The Usual Slop From David Books

David Brooks begins his latest column this way:

There are two major political parties in America, but there are at least three major political tendencies. The first is orthodox liberalism, a belief in using government to maximize equality. The second is free-market conservatism, the belief in limiting government to maximize freedom.

So, Brooks says, orthodox liberalism is “a belief in using government to maximize equality.” What does he mean by “equality”? If he means “equal treatment under the law,” then I agree. If he means equal opportunity, I agree. But I infer that’s not what he means, based on what he writes later. But first let’s deal with the next sentence.

“Free-market conservatism,” Brooks says, is “the belief in limiting government to maximize freedom.” But “maximizing freedom” is not at all what “free-market conservatism” does. In effect, “free-market conservatism” is about turning most of the population into a cheap labor resource, to be exploited for the benefit of the wealthy few. In truth, there is little “freedom” in the lives of most workers under a “free market” system, especially during times when jobs are scarce and quitting one means cutting yourself off from health care, not to mention losing your home.

But there is a third tendency, which floats between. It is for using limited but energetic government to enhance social mobility. This tendency began with Alexander Hamilton, who created a vibrant national economy so more people could rise and succeed. It matured with Abraham Lincoln and the Civil War Republicans, who created the Land Grant College Act and the Homestead Act to give people the tools to pursue their ambitions. It continued with Theodore Roosevelt, who busted the trusts to give more Americans a square deal.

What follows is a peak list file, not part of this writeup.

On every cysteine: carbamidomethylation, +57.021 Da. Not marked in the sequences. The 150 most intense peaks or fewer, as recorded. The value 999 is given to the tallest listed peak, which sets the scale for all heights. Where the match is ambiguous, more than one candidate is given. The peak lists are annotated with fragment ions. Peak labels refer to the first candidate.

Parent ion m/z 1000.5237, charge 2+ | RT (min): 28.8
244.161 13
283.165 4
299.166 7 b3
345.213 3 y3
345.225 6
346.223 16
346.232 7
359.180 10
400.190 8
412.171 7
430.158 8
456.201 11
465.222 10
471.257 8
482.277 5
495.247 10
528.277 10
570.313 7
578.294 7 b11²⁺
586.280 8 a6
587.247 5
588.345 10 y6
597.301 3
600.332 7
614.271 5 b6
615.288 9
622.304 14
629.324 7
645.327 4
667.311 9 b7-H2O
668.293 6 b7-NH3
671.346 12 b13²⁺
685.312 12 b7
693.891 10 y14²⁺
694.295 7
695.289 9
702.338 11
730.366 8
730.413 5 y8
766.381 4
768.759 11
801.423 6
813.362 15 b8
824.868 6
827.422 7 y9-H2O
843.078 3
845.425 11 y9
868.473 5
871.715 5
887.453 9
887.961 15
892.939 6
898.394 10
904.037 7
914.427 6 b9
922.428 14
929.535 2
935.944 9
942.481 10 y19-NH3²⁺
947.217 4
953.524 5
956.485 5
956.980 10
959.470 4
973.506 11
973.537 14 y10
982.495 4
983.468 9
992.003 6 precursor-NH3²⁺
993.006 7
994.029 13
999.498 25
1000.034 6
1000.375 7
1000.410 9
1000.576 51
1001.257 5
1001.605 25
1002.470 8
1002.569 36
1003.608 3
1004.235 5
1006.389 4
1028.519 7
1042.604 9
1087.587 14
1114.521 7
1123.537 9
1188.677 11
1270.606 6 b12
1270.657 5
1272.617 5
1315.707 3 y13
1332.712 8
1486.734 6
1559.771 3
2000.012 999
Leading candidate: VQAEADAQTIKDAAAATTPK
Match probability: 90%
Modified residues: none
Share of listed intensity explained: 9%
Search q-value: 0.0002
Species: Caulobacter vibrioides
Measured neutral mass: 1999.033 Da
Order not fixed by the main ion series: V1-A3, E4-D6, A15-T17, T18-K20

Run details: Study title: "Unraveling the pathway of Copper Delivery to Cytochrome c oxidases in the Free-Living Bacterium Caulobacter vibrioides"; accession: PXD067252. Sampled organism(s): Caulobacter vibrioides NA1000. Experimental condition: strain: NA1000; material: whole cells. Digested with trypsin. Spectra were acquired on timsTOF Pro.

The “Civil War” Republicans, more often called “Radical Republicans” in the history books, were the flaming liberals of their day. They not only drafted civil rights legislation that would have been considered radically liberal a century later, they also created what I believe was the first large-scale social welfare federal bureaucracy, the Freedmen’s Bureau. The purpose of the Freedmen’s Bureau was to assist newly freed African Americans in their transition from being slaves to being productive members of an industrial, capitalist society. Unfortunately, the work of the Freedmen’s Bureau was effectively kneecapped by President Andrew Johnson, so that most of the freed people were little better off “free” than they had been before.

Brooks mentions Theodore Roosevelt’s “Square Deal.” The Square Deal was, IMO, the real foundation of American “orthodox liberalism.” And TR was no “small government” guy. He believed strongly in using the federal government in a pro-active, progressive way to balance the interests of the “little guy” against the “big guy.” TR was not against the accumulation of wealth, but he was very much against even a whiff of plutocracy.